Harry Potter and the Cursed Child - Parts one and Two: The Official Playscript of the Original West End Production - J.k. Rowling (John Tiffany & Jack Thorne)
Reading Challenge Category: a book of poetry, a play or an essay collection
Official Book Blurb:
The official playscript of the original West End production of Harry Potter and the Cursed Child.
It was always difficult being Harry Potter and it isn't much easier now that he is an overworked employee of the Ministry of Magic, a husband, and father of three school-age children.
While Harry grapples with a past that refuses to stay where it belongs, his youngest son Albus must struggle with the weight of a family legacy he never wanted. As past and present fuse ominously, both father and son learn the uncomfortable truth: sometimes, darkness comes from unexpected places.
The playscript for Harry Potter and the Cursed Child was originally released as a 'special rehearsal edition' alongside the opening of Jack Thorne's play in London's West End in summer 2016. Based on an original story by J.K. Rowling, John Tiffany and Jack Thorne, the play opened to rapturous reviews from theatregoers and critics alike, while the official playscript became an immediate global bestseller.
This definitive and final playscript updates the 'special rehearsal edition' with the conclusive and final dialogue from the play, which has subtly changed since its rehearsals, as well as a conversation piece between director John Tiffany and writer Jack Thorne, who share stories and insights about reading playscripts. This edition also includes useful background information including the Potter family tree and a timeline of events from the Wizarding World prior to the beginning of Harry Potter and the Cursed Child.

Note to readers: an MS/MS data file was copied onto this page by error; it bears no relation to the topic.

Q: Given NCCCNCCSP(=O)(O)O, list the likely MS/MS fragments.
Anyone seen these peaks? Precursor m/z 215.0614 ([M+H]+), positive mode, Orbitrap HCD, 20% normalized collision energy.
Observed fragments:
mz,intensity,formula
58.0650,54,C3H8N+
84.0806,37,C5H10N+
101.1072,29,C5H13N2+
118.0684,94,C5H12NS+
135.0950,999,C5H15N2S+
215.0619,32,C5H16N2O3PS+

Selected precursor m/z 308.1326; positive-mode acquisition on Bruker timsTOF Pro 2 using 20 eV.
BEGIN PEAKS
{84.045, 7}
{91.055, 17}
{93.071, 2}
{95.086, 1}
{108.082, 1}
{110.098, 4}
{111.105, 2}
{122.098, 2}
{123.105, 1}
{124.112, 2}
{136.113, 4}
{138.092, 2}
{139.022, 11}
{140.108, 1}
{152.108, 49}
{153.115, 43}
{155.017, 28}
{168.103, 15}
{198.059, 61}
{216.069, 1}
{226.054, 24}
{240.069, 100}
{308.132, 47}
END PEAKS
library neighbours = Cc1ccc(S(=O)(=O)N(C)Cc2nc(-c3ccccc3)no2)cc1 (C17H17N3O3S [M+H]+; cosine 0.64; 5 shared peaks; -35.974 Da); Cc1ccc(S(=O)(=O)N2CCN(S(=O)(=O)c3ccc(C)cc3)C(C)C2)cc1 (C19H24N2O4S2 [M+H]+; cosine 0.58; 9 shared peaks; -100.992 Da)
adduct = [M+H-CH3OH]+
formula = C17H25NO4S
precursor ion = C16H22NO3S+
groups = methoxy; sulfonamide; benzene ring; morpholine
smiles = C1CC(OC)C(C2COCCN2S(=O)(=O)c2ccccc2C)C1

This was very disappointing. I was expecting it to be hard to read, but this wasn’t the problem as once I got used to remembering to decipher who was saying what, reading a play wasn’t the problem. The story itself and the writing was. It was rushed and was merely a rehash of a story already told. I would have rather had a new baddie, a new danger, anything rather than worrying that Voldemort was coming back. As for visiting the past, this felt like cheating and riding on the coattails of an already successful story. It had just a few tweaks to the story and was too obvious that it was a rehash to an avid fan like myself (I have read and watched (via the films) these stories many times). It was simply lazy. Ah well, I’ve read it now, and I can stop wondering who the cursed child is! The only positive I can give this is that I could imagine the play, I could see it being acted out on a stage, so in that sense, it was a well-written playscript.